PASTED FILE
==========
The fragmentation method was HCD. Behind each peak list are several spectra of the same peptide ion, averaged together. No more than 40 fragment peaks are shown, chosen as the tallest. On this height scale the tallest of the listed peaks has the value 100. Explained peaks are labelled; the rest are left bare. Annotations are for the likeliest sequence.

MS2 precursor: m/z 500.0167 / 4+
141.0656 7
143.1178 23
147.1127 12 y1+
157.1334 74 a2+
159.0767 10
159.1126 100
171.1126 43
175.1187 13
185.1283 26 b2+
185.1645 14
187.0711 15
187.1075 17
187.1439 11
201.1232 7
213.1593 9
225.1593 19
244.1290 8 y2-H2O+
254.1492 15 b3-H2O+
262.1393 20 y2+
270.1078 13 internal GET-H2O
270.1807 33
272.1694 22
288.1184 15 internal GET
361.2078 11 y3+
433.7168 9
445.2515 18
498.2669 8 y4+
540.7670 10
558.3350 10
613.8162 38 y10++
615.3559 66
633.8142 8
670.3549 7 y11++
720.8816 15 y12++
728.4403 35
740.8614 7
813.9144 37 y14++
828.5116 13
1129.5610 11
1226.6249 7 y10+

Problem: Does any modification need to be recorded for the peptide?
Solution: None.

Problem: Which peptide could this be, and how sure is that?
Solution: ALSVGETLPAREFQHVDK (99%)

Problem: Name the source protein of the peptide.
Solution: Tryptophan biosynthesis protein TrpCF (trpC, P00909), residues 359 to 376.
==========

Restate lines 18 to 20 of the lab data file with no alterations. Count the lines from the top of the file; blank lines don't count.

225.1593 19
244.1290 8 y2-H2O+
254.1492 15 b3-H2O+